The centuries of struggle that preceded and followed that day in 1954 was led and primarily fought by those people of color who suffered most during the period of American slavery and apartheid. And there were honorable Americans of all nationalities who committed themselves, and sometimes their lives, to the movement. There were setbacks and countless tragedies and injustices. And there were stunning victories. Thurgood Marshall, himself a great grandchild of slaves, became a Supreme Court Justice. The right to vote was later won at great cost, and the Jim Crow era of American apartheid was brought to an end. May 17, 1954 was a proud and glorious day for America.

But the struggle is far from over. Sadly, our public schools today are more segregated than they were in 1970. Minnijean Brown, one of the 9 heroically brave girls who integrated Central High School in Little Rock, Arkansas, declared recently, “Dismantling the results of hundreds of years of white supremacy will require more than a Supreme Court decision”. Reg Weaver, science teacher and president of the National Education Association stated, “We should celebrate Brown on its golden anniversary, but our celebration will be a hollow one if we do not insist that our elected officials put an immediate end to the inadequate and unequal funding of public schools that serve poor children… for many children the reality is still separate and unequal.”

Current political and economic threats imperil our nationwide universal public education system, which should be the crown jewel of any nation’s commitment to democracy. Broad funding shortfalls, combined with wide disparities in resources allocation, coupled with fracturing of many communities due to job losses and lower wages, are demolishing any illusion of a fair educational start and a level playing field for the children of America.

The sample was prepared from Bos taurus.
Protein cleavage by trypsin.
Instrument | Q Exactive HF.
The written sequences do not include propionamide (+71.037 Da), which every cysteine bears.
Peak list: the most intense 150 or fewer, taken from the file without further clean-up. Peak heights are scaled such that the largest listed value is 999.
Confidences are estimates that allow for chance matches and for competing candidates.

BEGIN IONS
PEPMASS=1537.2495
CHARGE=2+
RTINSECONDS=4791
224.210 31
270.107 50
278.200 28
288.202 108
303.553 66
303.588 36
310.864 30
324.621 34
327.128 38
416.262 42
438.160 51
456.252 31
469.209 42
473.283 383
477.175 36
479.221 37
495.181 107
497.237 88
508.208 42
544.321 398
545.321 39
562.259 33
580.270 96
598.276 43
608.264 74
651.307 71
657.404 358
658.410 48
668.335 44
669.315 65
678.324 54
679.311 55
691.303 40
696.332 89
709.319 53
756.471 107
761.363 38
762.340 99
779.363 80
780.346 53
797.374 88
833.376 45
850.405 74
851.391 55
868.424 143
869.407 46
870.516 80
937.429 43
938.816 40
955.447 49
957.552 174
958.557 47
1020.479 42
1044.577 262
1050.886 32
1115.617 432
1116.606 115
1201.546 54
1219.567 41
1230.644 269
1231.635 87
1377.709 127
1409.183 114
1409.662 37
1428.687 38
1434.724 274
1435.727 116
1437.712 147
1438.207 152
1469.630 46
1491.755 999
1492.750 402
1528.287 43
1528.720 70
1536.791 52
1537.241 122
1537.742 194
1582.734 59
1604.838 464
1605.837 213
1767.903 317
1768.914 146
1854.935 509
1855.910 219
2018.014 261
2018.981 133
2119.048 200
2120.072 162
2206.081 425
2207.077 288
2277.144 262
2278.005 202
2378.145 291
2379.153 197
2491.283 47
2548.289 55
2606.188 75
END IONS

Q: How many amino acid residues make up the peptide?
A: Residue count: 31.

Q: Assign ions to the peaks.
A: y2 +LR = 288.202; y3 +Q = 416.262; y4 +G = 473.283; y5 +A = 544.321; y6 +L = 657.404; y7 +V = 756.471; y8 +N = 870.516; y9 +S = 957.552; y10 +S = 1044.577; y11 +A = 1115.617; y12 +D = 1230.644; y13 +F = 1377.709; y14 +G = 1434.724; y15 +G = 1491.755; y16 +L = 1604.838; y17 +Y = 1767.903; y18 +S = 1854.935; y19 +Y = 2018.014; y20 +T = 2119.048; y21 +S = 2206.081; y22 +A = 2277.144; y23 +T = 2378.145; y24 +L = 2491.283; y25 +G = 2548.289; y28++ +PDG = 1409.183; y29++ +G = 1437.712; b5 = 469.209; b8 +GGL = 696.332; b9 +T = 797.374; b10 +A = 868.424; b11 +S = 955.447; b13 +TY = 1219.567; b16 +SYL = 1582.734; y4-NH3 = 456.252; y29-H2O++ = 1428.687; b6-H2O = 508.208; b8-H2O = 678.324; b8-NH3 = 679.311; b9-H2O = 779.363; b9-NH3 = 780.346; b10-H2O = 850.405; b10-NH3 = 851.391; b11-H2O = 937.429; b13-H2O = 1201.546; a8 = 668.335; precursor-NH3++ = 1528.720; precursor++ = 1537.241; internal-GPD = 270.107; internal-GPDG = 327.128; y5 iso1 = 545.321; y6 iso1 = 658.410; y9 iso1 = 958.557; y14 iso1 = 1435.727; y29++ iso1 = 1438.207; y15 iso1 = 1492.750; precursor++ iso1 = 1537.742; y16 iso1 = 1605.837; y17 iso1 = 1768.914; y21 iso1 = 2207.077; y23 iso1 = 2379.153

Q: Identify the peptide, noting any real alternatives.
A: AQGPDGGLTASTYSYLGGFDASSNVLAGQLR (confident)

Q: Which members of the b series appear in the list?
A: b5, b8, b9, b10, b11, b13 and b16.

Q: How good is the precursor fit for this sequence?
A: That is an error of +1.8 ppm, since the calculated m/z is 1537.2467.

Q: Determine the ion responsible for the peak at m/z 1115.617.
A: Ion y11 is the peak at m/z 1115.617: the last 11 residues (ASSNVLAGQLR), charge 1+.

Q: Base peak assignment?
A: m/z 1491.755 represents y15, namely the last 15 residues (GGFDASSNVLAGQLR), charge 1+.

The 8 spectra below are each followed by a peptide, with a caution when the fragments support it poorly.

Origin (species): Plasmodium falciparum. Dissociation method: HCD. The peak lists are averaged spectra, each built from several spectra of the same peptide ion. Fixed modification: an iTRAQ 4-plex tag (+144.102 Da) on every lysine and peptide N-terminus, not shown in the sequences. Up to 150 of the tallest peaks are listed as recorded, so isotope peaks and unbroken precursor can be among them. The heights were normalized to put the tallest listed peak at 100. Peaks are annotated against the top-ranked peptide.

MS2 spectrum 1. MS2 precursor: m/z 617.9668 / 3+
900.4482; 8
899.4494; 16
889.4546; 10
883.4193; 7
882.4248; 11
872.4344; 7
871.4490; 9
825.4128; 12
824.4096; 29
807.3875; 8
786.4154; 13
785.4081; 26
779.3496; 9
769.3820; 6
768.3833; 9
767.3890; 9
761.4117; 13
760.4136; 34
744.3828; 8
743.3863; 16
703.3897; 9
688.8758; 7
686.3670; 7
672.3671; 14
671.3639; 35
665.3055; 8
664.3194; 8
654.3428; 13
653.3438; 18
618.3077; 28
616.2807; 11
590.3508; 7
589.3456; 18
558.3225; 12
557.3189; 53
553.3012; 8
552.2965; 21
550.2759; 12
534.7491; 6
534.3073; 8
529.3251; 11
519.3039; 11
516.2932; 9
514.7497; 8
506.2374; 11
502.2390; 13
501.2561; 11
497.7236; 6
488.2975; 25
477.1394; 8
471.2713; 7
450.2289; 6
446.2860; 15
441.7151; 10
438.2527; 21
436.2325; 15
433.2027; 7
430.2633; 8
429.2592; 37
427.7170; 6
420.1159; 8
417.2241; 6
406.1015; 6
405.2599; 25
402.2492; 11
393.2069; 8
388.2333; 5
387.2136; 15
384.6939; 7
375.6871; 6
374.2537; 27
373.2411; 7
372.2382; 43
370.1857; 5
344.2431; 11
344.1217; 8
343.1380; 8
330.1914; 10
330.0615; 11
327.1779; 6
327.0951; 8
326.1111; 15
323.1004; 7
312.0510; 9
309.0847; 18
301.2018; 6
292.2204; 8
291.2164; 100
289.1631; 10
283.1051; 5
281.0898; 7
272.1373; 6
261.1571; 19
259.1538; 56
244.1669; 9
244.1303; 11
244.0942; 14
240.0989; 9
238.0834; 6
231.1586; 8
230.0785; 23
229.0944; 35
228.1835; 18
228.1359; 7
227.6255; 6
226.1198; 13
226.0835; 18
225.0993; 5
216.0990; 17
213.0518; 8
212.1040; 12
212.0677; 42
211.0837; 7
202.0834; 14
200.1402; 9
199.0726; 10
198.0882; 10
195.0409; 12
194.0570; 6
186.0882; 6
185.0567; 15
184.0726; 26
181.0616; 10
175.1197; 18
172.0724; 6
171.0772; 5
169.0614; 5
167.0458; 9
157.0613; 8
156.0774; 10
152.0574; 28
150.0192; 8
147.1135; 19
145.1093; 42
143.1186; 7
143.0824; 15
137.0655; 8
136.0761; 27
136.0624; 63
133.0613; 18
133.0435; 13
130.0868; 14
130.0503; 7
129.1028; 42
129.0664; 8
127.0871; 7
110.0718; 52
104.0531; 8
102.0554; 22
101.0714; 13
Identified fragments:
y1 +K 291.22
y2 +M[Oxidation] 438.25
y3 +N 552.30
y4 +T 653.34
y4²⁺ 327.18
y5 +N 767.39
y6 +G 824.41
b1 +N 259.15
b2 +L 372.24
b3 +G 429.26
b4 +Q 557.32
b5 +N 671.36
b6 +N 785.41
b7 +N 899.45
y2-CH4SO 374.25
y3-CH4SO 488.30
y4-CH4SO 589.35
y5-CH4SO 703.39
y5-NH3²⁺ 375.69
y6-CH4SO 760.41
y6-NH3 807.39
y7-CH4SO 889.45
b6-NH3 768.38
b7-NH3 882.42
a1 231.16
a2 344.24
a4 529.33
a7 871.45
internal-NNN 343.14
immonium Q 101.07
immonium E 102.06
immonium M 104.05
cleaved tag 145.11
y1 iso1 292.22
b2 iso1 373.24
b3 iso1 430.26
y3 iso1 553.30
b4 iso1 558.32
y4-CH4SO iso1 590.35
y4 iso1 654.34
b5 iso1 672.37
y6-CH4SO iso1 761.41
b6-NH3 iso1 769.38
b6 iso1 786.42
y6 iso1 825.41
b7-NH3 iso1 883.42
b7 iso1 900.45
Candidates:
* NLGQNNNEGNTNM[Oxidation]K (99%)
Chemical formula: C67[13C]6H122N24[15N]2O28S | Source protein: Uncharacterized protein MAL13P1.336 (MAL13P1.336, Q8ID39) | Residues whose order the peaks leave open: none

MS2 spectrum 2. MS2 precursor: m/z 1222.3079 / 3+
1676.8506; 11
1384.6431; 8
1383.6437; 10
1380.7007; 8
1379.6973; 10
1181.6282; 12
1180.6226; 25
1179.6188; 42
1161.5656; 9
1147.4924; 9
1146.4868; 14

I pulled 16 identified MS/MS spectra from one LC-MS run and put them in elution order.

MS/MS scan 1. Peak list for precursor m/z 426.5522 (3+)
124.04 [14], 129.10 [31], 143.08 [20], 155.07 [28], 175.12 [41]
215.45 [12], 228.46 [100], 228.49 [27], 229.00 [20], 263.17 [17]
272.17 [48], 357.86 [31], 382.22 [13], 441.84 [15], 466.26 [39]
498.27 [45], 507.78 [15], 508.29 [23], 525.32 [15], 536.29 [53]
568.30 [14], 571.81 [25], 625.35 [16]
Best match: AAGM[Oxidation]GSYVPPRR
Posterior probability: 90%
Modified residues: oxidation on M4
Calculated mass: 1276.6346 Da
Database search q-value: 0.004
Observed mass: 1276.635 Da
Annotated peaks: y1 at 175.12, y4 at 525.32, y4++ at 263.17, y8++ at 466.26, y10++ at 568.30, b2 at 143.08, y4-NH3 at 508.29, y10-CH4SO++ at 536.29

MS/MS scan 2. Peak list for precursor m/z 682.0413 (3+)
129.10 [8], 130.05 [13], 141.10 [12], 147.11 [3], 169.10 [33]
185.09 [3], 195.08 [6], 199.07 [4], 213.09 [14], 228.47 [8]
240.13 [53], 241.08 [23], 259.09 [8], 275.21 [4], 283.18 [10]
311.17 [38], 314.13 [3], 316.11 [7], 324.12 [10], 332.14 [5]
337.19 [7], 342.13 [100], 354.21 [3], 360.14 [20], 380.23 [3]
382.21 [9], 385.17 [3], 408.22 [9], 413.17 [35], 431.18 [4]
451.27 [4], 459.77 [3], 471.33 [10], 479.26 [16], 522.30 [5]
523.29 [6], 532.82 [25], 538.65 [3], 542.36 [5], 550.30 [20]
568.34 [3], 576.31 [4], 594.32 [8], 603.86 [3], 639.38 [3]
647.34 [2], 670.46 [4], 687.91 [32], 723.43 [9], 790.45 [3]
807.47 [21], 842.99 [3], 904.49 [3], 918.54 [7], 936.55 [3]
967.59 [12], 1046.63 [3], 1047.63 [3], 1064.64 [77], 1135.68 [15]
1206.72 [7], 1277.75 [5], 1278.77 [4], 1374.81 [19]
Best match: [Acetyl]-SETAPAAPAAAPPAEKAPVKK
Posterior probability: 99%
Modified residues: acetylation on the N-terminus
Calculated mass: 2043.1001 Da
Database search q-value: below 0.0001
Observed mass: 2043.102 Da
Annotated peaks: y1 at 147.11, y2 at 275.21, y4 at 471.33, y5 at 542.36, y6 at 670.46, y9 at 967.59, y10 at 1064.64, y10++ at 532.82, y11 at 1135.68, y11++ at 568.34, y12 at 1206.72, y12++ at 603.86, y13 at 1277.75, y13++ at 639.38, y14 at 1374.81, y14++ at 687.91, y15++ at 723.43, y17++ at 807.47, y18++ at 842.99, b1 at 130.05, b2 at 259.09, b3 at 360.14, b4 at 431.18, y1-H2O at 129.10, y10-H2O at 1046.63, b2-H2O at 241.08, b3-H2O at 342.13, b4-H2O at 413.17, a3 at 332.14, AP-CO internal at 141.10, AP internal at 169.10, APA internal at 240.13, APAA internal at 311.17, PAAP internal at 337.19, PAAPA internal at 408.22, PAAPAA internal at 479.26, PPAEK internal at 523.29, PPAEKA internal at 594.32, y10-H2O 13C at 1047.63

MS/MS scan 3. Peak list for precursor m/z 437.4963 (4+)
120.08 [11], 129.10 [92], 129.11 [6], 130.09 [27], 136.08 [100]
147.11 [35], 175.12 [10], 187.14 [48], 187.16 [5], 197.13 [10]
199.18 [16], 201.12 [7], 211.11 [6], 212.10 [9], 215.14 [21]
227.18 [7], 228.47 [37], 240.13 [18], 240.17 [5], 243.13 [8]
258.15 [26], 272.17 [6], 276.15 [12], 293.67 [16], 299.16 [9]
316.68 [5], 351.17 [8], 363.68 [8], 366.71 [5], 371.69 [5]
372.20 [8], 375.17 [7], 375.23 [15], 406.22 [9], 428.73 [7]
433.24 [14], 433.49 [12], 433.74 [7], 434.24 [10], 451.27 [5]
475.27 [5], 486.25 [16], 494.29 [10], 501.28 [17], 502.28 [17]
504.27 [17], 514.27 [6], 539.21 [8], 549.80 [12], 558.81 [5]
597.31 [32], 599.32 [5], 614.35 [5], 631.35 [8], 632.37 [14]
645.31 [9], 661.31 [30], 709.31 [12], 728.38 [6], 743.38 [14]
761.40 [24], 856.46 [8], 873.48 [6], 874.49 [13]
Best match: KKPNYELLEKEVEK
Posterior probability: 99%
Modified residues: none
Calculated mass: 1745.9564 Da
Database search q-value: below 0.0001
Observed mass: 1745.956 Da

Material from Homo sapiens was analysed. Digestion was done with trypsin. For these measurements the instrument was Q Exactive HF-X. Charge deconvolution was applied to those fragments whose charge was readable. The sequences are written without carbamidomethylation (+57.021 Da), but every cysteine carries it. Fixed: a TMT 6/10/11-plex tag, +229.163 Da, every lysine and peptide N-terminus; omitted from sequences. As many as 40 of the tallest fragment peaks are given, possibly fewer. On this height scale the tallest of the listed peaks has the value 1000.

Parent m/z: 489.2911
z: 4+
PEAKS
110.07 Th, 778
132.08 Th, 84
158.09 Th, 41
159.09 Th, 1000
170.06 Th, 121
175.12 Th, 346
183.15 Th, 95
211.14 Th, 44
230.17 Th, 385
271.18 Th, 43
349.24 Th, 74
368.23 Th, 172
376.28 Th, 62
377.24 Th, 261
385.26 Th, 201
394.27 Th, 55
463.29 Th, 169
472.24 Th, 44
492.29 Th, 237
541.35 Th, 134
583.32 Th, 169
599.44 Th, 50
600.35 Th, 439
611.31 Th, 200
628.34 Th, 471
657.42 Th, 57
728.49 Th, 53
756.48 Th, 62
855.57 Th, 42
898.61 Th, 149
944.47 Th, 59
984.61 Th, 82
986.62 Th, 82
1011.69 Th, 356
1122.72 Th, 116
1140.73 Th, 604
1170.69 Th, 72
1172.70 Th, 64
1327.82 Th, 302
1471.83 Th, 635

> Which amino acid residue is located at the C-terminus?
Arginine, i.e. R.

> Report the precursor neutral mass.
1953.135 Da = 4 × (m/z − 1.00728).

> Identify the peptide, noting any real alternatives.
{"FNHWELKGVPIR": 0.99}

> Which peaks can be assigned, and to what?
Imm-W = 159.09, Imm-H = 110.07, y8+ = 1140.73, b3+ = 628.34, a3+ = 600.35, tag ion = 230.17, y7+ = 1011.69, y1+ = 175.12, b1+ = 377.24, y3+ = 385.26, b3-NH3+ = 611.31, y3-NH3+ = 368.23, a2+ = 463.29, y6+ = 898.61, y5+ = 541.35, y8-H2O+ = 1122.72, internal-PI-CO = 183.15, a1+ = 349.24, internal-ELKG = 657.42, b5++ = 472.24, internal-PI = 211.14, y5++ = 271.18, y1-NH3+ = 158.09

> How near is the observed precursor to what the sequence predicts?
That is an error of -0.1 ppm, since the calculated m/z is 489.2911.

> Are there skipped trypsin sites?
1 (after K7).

Ensuring equal educational opportunity in the face of segregation, and demolishing the color lines that turn us against one another, remain among the tasks confronting us today. We have a long way yet to travel on America’s road to freedom.

May 2004


  1. Excellent article, Clyde, and well deserving of the award! I experienced the honor and horror of being sent to work in a predominately black charter high school in Milwaukee. Honor? Because I learned a lot from my students. Horror? Because I couldn’t believe the disparity that exists between Milwaukee and suburban schools. Every time I drove to the school, I felt like I was going into a third world nation.

    During one of my teaching sessions, I couldn’t help but break down in tears as I saw their school falling apaprt. These kids had substitutes almost every day, an administration that was falling apart, inadequate writing skills, lack of structure, diminishing arts programs and a lot of overall frustration. They expressed frustration over their communities, the violence, the broken families, and the schools who weren’t helping them when they should be. The overwhelming lack of support FROM ANYONE is what broke my heart. THESE ARE KIDS! WHO IS GOING TO STAND WITH THEM, FIGHT FOR THEM, ENCOURAGE THEM AND BELIEVE IN THEM? Even though I am a white female, I tried. And the kids loved me. They hugged me and appreciated the fact that I was faithful to keep coming back. And the talent they possessed! I was impressed!

    My heart broke for them. I taught drama and encouraged them to use their voices to speak out. I taught them communication skills which I pray they will someday use.

    Granted, I only saw one school first hand in Milwaukee for one school year. But that was enough for me to know that inequality of education still exists and must be addressed with a fury.

    Preserving the cultural African American musical legacy of Grafton, WI,

    Comment by Angela M — November 9, 2007 @ 8:44 pm | Reply